Rapid disease detection saves lives in Sri Lanka

Story by Dr Enoka Corea MD PhD and PDG John Kevan
Teaching Hospital Jaffna Laboratory 
Observing PCR equipment in operation.
Rear.   Dr Enoka Corea, University of Colombo, PP Nadaraja Saravanapavan,
 RC Colombo South,  Dr Rajanthi Ramachandran, now Consulting Microbiologist.
In chair.   Mark Mithulan, Microbiology Laboratory Technician.
Although non-communicable diseases, such as diabetes, heart disease and cancer, are increasing in tropical regions such as Sri Lanka, infectious diseases are still responsible for significant illness and death.  Many of these infections have common symptoms such as fever, loss of appetite or malaise, and are often indistinguishable.  
Therefore, rapid laboratory diagnostic tests that identify a specific infection are essential to ensure an accurate diagnosis, and enable an effective choice of treatment in a time to make a difference.
The extended period of civil unrest in the northern region of Sri Lanka reduced the capability of hospitals to provide and maintain adequate services.  One area that lagged behind was modern systems of disease diagnosis that can be operated by trained clinical laboratory scientists and technicians.
Following extensive consultation, a project was designed to provide pathology equipment and specialist training to some hospital laboratories and technicians, to enable them to test for key infectious diseases, and guide appropriate treatment. 
This vital public health initiative is expected save many lives and reduce suffering. 
The pioneering project was formalised by then District Governor Melodie Kevan D9465 (Western Australia) and then District Governor George Jesuthasan D3220 (Sri Lanka).  The Rotary Club of Applecross and the Rotary Club of Colombo South subsequently received approval for a Global Grant of US$206,740.  Lab without Walls Inc. specialising in remote area disease detection, was the cooperating organisation.
Intensive training of twenty-three personnel at a four-day workshop conducted by pathologists from Perth was successfully completed.  Rotarian Dr Tim Inglis lead the training that was held at the Department of Microbiology, University of Peradeniya.  Four of the participants later formed a Vocational Training Team and travelled to Western Australia to extend their skills in operating the rapid disease detection equipment.
The pathology equipment, training and reagents were supplied and delivered on time, but unavoidable construction delays in completing and upgrading new laboratory facilities by the government, meant testing of patient specimens stalled, but has now recommenced.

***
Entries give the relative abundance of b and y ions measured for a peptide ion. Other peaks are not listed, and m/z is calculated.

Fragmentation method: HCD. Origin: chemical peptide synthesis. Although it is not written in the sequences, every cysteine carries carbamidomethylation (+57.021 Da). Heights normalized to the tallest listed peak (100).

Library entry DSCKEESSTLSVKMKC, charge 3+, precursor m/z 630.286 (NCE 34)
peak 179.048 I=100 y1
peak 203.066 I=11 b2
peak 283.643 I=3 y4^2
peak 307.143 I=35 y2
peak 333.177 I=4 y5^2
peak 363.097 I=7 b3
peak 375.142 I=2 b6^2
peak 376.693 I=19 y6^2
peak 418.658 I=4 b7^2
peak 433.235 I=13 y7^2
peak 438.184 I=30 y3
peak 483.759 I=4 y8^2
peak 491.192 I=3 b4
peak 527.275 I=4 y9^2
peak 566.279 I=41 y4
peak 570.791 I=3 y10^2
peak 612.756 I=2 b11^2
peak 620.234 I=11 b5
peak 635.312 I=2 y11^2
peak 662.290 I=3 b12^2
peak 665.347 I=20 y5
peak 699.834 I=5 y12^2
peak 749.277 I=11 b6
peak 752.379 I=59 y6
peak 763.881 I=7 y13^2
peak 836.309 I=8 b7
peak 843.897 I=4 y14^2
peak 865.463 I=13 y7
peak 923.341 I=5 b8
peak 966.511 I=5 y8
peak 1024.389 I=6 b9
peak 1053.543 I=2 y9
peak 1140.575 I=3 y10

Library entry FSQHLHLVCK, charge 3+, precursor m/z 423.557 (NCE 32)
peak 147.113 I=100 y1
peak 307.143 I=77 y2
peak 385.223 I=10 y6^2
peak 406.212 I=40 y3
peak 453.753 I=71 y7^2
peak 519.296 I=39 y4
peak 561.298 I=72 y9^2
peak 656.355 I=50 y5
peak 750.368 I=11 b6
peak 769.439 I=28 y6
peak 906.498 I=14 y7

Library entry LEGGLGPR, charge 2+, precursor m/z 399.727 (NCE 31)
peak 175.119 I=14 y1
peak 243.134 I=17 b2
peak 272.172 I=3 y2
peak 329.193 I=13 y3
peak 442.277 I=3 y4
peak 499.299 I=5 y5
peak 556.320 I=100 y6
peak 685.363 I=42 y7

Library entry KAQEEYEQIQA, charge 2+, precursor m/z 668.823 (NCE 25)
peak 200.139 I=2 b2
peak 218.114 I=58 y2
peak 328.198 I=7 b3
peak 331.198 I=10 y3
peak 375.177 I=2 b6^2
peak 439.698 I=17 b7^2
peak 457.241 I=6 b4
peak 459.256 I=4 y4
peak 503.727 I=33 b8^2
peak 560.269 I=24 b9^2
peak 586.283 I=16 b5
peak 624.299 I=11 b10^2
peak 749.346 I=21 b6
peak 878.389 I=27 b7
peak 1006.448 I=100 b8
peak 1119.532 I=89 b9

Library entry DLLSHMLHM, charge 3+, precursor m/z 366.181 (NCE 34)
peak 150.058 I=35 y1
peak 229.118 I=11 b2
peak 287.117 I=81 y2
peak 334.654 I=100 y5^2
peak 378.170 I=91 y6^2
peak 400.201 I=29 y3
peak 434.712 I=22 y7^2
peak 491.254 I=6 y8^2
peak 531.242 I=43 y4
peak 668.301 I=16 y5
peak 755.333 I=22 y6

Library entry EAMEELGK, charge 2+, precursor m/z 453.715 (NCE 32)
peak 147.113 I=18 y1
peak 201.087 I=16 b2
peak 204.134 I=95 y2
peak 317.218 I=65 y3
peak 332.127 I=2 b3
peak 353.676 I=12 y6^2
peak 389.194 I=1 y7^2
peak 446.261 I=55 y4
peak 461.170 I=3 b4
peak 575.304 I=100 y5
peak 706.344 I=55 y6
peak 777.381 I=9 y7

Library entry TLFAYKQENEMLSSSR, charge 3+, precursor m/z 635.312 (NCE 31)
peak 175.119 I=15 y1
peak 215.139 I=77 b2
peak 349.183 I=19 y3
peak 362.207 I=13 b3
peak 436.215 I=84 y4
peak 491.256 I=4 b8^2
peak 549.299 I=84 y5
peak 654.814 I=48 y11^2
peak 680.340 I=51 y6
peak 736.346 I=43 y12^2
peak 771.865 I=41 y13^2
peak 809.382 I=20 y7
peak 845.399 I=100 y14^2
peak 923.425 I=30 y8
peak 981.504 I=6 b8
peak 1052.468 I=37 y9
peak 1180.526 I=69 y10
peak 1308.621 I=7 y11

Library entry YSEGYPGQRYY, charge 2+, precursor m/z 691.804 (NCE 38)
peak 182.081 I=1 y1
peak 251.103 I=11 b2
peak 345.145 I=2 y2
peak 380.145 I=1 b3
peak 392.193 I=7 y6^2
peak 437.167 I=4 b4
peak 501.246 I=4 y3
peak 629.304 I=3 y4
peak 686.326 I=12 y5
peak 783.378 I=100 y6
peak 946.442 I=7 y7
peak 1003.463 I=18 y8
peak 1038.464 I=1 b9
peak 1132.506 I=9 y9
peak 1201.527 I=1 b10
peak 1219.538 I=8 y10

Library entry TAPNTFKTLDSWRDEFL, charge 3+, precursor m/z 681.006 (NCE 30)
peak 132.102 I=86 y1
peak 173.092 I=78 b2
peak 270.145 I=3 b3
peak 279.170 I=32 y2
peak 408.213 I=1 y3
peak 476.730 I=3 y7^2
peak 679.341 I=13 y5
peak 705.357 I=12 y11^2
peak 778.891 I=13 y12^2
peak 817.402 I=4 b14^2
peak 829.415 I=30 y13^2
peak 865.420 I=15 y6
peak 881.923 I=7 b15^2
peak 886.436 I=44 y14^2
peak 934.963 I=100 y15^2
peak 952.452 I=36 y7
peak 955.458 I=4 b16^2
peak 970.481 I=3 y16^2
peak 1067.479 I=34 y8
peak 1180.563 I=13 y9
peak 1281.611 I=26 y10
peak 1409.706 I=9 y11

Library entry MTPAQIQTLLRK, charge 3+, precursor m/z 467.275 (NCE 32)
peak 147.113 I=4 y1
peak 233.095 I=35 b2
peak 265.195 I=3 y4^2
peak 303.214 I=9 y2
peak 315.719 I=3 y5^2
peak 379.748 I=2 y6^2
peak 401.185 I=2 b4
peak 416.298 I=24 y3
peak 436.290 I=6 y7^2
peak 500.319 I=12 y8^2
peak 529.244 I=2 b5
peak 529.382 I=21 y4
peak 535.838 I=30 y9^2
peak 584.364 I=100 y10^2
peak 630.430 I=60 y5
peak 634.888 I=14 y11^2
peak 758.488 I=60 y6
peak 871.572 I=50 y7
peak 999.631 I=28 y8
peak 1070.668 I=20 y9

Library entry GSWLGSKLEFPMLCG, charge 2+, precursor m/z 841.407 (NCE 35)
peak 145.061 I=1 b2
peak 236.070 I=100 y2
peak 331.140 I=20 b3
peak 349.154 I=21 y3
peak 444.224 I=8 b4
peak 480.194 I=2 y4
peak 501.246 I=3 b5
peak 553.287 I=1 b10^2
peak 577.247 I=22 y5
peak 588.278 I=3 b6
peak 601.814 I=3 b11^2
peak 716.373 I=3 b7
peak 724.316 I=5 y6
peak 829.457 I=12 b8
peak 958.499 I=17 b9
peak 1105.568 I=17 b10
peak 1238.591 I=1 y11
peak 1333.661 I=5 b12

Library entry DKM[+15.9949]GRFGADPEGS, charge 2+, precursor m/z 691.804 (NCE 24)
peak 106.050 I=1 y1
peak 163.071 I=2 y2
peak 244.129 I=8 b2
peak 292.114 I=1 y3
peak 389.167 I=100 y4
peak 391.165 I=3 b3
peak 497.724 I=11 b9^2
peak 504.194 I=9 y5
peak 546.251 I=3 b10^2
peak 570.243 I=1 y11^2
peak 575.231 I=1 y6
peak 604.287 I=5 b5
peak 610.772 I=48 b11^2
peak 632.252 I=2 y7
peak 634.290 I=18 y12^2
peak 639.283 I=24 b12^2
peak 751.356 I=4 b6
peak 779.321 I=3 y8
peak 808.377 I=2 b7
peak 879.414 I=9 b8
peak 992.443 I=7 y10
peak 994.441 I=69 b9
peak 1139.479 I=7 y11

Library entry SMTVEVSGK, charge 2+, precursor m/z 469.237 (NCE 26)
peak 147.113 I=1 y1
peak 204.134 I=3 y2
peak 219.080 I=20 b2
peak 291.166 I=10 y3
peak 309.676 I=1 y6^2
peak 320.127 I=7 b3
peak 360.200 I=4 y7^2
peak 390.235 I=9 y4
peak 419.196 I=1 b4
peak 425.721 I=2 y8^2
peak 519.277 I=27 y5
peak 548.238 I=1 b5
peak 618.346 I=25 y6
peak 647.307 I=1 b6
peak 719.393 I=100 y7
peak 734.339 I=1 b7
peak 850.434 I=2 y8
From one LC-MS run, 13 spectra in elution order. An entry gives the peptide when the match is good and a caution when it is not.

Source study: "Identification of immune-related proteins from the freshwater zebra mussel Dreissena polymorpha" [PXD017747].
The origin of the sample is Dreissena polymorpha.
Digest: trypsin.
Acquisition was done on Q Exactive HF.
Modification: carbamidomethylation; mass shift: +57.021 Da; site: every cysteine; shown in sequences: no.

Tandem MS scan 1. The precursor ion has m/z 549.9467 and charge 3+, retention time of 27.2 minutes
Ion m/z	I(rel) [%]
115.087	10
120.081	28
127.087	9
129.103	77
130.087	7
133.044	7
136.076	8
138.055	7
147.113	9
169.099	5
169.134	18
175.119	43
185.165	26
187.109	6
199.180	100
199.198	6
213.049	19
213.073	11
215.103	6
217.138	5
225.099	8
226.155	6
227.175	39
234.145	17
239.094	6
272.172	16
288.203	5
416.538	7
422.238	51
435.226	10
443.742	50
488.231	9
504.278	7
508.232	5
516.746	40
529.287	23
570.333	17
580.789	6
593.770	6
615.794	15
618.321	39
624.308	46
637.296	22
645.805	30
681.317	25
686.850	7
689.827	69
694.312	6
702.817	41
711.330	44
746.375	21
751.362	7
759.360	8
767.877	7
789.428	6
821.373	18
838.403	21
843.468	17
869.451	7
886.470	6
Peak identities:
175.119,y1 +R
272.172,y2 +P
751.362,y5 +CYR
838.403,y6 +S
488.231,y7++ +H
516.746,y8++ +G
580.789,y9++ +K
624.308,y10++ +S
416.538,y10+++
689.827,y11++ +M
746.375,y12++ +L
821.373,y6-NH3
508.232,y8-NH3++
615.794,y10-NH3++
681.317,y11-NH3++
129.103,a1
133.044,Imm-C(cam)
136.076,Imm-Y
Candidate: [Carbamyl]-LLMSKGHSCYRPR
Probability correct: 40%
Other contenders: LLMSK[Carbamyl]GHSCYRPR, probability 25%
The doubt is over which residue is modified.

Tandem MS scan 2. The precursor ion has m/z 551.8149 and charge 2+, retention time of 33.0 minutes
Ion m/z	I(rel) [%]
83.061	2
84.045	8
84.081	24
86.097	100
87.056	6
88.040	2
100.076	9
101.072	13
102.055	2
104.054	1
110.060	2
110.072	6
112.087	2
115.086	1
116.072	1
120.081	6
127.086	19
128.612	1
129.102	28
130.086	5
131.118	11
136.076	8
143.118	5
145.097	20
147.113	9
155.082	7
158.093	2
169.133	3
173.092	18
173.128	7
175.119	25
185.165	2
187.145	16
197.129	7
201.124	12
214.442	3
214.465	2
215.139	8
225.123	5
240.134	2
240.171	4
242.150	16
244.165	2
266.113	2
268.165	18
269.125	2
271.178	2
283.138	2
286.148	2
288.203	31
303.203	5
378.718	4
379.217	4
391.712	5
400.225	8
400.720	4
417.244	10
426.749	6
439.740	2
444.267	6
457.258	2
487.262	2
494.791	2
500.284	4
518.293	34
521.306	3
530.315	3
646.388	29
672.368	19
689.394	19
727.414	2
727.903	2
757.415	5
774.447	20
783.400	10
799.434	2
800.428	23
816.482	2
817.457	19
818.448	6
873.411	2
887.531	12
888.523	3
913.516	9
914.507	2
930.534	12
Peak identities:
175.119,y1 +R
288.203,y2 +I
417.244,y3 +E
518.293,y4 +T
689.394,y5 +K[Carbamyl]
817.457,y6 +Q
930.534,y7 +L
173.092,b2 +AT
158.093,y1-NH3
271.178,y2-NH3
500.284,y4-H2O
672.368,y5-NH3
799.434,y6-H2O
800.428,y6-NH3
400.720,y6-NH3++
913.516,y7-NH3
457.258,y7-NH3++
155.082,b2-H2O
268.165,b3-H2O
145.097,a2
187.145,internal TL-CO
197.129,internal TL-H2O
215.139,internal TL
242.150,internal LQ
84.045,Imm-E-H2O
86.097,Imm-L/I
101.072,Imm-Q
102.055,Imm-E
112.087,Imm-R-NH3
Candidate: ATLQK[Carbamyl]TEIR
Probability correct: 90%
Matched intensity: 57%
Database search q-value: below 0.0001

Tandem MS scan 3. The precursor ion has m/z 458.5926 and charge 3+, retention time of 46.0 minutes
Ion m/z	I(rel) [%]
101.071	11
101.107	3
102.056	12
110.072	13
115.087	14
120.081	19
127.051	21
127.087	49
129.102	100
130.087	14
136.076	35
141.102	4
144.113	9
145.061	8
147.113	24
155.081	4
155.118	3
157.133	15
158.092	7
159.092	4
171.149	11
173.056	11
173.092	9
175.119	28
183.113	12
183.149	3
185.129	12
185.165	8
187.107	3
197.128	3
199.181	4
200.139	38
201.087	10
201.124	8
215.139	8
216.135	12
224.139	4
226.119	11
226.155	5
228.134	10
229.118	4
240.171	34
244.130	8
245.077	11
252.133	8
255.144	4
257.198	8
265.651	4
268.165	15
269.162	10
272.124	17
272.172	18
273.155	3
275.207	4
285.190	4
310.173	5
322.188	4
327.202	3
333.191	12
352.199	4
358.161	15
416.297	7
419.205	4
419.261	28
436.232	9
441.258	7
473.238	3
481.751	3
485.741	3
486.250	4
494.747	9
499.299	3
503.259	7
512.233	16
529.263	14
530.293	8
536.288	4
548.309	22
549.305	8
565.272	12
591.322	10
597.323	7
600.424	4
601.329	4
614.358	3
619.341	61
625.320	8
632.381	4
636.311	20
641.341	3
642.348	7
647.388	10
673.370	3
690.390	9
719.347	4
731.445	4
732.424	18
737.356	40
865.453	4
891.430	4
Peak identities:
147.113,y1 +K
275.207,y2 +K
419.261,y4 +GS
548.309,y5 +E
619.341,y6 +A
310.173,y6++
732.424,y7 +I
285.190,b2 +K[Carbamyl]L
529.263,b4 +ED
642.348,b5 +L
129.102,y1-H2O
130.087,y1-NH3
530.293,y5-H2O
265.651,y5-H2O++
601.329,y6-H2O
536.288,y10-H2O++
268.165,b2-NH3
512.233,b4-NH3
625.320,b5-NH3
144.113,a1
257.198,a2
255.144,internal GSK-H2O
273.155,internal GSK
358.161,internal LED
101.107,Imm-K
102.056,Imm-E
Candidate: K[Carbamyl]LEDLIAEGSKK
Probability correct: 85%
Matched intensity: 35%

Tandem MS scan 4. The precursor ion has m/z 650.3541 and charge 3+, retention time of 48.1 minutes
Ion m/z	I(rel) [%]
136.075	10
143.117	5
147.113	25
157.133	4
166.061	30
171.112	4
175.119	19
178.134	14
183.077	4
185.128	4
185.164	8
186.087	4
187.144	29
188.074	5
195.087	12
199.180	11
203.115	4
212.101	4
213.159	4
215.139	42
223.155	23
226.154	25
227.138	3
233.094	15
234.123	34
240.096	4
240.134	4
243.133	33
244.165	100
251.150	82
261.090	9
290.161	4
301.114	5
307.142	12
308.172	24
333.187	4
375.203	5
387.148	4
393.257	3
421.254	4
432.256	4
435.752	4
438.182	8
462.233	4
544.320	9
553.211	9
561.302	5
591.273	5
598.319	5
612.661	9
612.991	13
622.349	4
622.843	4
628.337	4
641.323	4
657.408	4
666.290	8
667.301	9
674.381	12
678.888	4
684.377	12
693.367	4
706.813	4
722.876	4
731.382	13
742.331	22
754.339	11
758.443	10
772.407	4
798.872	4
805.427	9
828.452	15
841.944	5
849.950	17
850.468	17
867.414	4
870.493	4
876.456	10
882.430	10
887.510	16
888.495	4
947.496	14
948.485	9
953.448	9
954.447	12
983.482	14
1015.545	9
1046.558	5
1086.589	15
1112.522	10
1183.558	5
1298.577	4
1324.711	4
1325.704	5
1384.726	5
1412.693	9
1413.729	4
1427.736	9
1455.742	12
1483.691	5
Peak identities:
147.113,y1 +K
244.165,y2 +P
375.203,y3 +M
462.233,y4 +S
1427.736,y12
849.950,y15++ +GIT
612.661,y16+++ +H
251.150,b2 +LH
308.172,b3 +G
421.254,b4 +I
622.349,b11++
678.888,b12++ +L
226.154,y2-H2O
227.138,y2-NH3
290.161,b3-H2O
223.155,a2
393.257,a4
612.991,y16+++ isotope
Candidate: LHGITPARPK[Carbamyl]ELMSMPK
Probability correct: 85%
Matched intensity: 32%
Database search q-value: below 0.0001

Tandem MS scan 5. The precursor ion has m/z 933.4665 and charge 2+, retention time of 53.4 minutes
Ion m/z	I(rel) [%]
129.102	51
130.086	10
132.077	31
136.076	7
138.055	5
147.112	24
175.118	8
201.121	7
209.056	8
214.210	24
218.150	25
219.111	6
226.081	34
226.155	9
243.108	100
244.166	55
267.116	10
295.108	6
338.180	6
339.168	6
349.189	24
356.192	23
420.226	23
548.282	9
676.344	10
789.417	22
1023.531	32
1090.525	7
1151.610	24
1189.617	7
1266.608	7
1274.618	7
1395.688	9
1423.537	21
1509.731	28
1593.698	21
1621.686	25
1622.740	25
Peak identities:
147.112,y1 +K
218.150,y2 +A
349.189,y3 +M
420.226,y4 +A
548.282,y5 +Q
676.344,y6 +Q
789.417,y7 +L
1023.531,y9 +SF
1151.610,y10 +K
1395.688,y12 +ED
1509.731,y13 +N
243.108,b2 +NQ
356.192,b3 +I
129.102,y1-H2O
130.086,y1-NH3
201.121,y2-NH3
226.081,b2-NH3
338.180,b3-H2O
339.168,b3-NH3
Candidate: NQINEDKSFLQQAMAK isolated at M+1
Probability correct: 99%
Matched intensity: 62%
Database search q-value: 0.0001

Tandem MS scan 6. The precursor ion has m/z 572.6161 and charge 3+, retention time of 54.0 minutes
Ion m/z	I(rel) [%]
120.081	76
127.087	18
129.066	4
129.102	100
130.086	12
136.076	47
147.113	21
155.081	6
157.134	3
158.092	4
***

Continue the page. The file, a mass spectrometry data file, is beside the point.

Teaching Hospital Jaffna (in the north) and the District General Hospital Newara Eliya (in the centre) were recipients of this equipment.  The centre piece is a real time polymerase chain reaction (PCR) machine while the supporting equipment includes a DNA extraction machine, hot block, vortex mixer and micro-centrifuge.
PP Nadaraja Saravanapavan, Rotary Club of Colombo South, Chairman Host Project partner and PDG John Kevan, Rotary Club of Applecross, Chairman International Project partner, coordinated this logistically challenging project.
The Microbiology Department of the Teaching Hospital Jaffna has now been identified as one of the four regional centres for infectious disease diagnostics in Sri Lanka.  This entails development of diagnostics in molecular biology, bacteriology, virology, and in mycology (i.e. fungal infections).
Molecular biology involves detection of the DNA or RNA of the infecting pathogen directly from patient samples.  This is a very rapid and sensitive method and can yield results within hours of receipt of the patient’s specimen.
These laboratories can now support surveillance and research into infectious diseases in outlying provinces, thus contributing to essential regional area capacity-building.
The equipment is also being used to support the national diagnosis of dengue.  It is planned to expand the testing to include scrub typhus and leptospirosis, important infections in the Jaffna peninsula where rapid diagnostics were not readily available previously.
Acknowledgement is made to Hospital Directors and all personnel in their Microbiology Laboratories, the personnel at the Department of Microbiology, University of Peradeniya, PathWest Laboratory Medicine WA, and Rotary Foundation staff for their support and understanding. 
Rapid and reliable diagnosis of infectious disease will now contribute to reducing the morbidity and mortality of thousands of patients in Sri Lanka, help track disease trends and reduce the spread of antimicrobial resistance by preventing inappropriate antibiotic treatment.
Rotary has again demonstrated this comprehensive ability to provide appropriate equipment and competent training that produces sustainable, life-saving outcomes.
Training Workshop
Rotarian Dr Tim Inglis with specialist microbiology laboratory technician participants at the Rotary sponsored four day training workshop at the University of Peradeniya.
Project banner indicating the significant organisations contributing to this project.